So during the height (or depth, as you will) of the recession you had unrealistic requirements on the hiring side and resume padding on the applicant side. Since posted positions would typically receive hundreds of applications, the first step would be to winnow-out those without the requisite skills. So if you reduce the potential pool down to ten and find that none actually have the skills claimed, you have one of two choices: pick the best of the worst or start over. Since interviewing takes time (and costs money) many companies chose the first option. Most disappointing, not to mention that employers lost out on seeing some very qualified candidates. Too bad that those also had the integrity to only include on their resumes the technologies with which they had practical experience.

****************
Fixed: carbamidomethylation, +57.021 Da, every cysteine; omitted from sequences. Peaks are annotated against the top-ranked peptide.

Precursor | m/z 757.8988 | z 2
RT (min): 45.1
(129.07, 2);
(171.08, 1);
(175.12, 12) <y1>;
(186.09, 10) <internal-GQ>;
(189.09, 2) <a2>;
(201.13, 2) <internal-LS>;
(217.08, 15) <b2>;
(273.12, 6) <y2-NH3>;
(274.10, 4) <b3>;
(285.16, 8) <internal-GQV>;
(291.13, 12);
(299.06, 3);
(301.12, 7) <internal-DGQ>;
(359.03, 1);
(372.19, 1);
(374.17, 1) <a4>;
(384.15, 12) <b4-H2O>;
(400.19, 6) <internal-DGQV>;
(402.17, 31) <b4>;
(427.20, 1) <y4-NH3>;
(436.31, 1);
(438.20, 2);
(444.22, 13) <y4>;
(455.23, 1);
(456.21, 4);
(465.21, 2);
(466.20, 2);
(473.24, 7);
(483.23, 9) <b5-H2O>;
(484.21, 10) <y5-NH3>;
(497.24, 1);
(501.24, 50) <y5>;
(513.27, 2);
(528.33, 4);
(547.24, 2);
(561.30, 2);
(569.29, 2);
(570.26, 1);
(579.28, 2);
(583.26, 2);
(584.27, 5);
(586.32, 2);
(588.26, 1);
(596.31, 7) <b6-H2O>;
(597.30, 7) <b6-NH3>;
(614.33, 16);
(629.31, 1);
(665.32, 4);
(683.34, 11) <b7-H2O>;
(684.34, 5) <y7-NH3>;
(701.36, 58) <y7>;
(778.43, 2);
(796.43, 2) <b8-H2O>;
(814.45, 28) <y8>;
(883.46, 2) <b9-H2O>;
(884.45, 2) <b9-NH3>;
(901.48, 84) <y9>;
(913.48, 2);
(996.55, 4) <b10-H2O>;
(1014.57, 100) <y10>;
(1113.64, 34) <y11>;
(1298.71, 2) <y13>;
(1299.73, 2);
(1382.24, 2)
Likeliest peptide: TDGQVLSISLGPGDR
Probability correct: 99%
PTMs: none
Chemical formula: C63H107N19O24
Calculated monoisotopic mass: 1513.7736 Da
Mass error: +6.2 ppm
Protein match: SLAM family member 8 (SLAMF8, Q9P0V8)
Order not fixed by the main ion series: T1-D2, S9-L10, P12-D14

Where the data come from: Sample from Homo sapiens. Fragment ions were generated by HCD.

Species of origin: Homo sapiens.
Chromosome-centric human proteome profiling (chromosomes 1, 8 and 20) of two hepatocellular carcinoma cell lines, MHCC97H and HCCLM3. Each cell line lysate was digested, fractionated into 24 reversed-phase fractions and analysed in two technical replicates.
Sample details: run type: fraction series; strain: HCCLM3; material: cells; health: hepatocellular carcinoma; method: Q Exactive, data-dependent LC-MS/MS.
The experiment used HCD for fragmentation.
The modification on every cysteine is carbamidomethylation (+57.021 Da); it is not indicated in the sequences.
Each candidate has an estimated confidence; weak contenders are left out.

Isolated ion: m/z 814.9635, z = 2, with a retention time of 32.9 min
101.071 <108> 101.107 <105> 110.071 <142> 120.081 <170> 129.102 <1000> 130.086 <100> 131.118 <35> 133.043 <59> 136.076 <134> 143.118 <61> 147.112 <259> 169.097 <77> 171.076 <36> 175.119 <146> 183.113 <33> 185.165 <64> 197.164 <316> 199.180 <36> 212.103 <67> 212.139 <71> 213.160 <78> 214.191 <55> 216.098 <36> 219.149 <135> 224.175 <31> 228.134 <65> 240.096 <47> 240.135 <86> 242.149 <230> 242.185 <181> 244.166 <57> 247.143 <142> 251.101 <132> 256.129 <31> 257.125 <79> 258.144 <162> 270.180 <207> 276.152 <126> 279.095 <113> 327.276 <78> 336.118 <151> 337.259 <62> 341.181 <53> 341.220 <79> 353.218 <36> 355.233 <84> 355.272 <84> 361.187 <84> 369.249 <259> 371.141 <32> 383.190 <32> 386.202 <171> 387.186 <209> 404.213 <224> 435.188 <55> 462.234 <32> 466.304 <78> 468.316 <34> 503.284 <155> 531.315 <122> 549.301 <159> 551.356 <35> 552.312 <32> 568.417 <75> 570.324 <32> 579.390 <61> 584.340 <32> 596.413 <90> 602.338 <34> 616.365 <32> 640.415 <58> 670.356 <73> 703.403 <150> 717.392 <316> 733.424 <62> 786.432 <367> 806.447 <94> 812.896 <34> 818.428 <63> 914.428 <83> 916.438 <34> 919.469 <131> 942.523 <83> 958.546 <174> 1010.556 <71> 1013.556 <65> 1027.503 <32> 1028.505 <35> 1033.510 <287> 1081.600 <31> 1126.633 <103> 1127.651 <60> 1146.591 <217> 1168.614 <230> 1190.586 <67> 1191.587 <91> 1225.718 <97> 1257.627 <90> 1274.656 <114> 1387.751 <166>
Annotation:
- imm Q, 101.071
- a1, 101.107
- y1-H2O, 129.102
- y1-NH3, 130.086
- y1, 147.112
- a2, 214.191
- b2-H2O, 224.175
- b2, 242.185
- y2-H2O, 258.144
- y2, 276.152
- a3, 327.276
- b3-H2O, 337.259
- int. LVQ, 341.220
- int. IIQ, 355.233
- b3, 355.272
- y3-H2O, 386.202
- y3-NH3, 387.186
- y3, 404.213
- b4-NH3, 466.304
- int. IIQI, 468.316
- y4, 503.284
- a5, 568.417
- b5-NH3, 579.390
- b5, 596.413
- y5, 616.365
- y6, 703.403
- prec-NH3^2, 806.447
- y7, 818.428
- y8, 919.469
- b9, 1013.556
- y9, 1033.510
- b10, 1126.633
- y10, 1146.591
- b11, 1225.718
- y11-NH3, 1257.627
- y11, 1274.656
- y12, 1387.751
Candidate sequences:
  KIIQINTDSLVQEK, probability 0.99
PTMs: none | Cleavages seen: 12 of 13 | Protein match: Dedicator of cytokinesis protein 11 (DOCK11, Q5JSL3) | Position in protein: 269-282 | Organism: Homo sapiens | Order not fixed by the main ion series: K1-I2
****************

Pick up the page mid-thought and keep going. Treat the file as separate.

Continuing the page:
The other reason for my lapse is that I've been very busy over the past year. I secured a contract position with a small company which has kept me hopping ever since. I had to create a complete development environment from scratch. It includes Eclipse (with plug-ins like subclipse,) subversion, ant, Xdoclet, CruiseControl for continuous integration and Selenium. I introduced Glassfish to the mix so that we could rapidly and individually deploy and test ears. I developed loosely- coupled applications using JMS and webservices. I also introduced iBATIS for the persistence layer. Finally, I introduced mySQL as a capable, open-source RDBMS which permits each developer to have their own local copy of the project database.